on shabbat they together set and clear the table and are expected to help me serve the food from the kitchen.
during the week, the two older ones usually take out garbage when asked (one of the younger ones is freaked out by the cats who hang around the garbage outside, and the youngest may be getting big enough to handle it, i'm not sure yet).
during the week, they usually make their own sandwiches for school, and may make themselves grilled cheese or microwave some leftovers for whichever meal i'm not cooking (either lunch or dinner). i do the laundry, but they have to put their dirty stuff into the hampers, and they're supposed to take their clean folded stuff and put it away (which is why full baskets of laundry can often be found sitting around for days on end).
cleaning up their rooms is not a regular thing - unless they want to invite a friend to sleep over in which case they have to clean up BEFORE they ask permission.

they stopped with the "but my firends don't do this much", because i know their friends, and some of them do quite a lot more.

if i have to be the one to make sure they actually do their chores, then fridays are anything BUT peaceful, unfortunately. good thing their father is patient...

shavua tov
BW

zahava said...

Rest assured! You can tell Y that at least one other girl exactly her age has chores! As do her two younger brothers. :-)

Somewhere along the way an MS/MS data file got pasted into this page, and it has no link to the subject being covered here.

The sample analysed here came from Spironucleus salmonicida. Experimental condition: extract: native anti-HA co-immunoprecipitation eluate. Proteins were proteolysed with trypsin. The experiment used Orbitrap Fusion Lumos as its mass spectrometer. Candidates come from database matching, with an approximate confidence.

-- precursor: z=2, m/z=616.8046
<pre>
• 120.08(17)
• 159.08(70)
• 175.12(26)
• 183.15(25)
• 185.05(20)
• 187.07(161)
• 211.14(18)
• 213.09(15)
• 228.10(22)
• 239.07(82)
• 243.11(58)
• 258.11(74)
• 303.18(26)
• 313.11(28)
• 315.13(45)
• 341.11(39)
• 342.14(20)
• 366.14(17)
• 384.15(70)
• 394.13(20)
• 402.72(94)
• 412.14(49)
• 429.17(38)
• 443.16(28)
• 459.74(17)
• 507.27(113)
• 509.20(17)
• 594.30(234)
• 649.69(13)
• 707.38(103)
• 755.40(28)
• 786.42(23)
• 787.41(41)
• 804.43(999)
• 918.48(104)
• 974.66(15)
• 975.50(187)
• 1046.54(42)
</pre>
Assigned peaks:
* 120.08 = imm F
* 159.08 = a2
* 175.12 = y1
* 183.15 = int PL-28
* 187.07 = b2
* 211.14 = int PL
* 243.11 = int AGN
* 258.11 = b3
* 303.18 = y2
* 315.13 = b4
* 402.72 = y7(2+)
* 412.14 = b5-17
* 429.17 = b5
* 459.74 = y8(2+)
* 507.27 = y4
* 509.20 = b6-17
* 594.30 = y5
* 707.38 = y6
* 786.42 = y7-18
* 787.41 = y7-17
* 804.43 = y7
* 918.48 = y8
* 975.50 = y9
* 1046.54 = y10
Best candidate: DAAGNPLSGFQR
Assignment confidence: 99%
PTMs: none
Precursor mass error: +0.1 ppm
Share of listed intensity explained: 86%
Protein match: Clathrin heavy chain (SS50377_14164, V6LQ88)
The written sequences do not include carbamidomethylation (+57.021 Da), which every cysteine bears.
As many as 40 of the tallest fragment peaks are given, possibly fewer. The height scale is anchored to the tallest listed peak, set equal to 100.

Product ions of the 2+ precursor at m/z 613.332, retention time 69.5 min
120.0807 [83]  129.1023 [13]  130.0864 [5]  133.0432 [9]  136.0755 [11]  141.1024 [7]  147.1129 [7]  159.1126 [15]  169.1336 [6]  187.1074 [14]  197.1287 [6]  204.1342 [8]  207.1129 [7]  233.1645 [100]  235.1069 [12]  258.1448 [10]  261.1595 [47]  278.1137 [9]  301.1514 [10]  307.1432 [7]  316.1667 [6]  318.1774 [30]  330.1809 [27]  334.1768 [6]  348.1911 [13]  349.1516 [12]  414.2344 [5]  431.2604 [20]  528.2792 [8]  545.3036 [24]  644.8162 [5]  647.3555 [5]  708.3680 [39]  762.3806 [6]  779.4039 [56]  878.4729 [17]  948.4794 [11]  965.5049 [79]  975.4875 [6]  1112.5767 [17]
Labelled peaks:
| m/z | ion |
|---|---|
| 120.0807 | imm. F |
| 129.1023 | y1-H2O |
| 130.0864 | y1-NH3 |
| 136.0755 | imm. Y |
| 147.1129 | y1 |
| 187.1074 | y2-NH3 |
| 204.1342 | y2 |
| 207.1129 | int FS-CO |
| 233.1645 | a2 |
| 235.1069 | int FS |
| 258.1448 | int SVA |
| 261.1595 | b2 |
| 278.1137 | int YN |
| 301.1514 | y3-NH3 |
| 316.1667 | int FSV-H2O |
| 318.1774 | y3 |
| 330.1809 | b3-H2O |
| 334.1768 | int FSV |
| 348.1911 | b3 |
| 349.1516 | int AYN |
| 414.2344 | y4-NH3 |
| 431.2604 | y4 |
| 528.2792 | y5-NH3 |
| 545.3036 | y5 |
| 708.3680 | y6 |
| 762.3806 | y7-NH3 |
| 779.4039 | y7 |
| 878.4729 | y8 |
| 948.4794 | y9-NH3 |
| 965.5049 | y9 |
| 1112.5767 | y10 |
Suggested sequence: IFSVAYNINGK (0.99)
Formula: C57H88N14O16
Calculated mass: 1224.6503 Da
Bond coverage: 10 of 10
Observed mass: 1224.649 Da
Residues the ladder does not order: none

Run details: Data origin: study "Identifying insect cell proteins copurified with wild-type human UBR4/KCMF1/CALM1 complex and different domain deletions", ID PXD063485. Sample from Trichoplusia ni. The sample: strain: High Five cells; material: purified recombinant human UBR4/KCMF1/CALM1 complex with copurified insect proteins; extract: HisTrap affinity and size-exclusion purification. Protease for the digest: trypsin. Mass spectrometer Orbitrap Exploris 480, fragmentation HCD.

There is the occasional (or not so occasional) gripe. Usually something along the lines of "Why do I have to put the zeh away? I didn't use it!" To which my usual response is, "Funny, I don't wear your clothes, but I still wash and dry them!"

tzip said...

Well, since my kids are all under the age of 8, I can't quite compare. But I think it's important for them to have responsibilities in the house - I am certainly not e/o's maid (and we can't afford cleaning help) so everyone pitches in. The kids are still young, so they are excited to help and do "adult" work. On Fridays my 7 yr old dd and my 5 yr old ds straighten their rooms - put away toys, clothes, make the beds... They also sort two big loads of clean laundry (I put it away once folded). The two babies (2 and <1) obviously dont help but they just look cute. DD loves cooking, so she makes the chulent (checks the beans, barley. peels the potatoes, though I cut them. dumps it all in the crockpot. she is even learning how to spice it well) she also peels the potatoes for the potato kugel. ds likes forming the meatballs (he wears rubber gloves). he also has a thing that he LOVES cleaning the bathroom.
OK, so all that wasnt to make you jealous :-) just to show that i work my kids and they love it and take pride in their work. that does not mean that my fridays are stress free or that i am not screaming at everyone in sight an hour before candle-lighting. that also does not mean that they consistently are happy to do their jobs. sometimes its a fight and i end up doing some of their jobs. but thats how we try to do it in our home.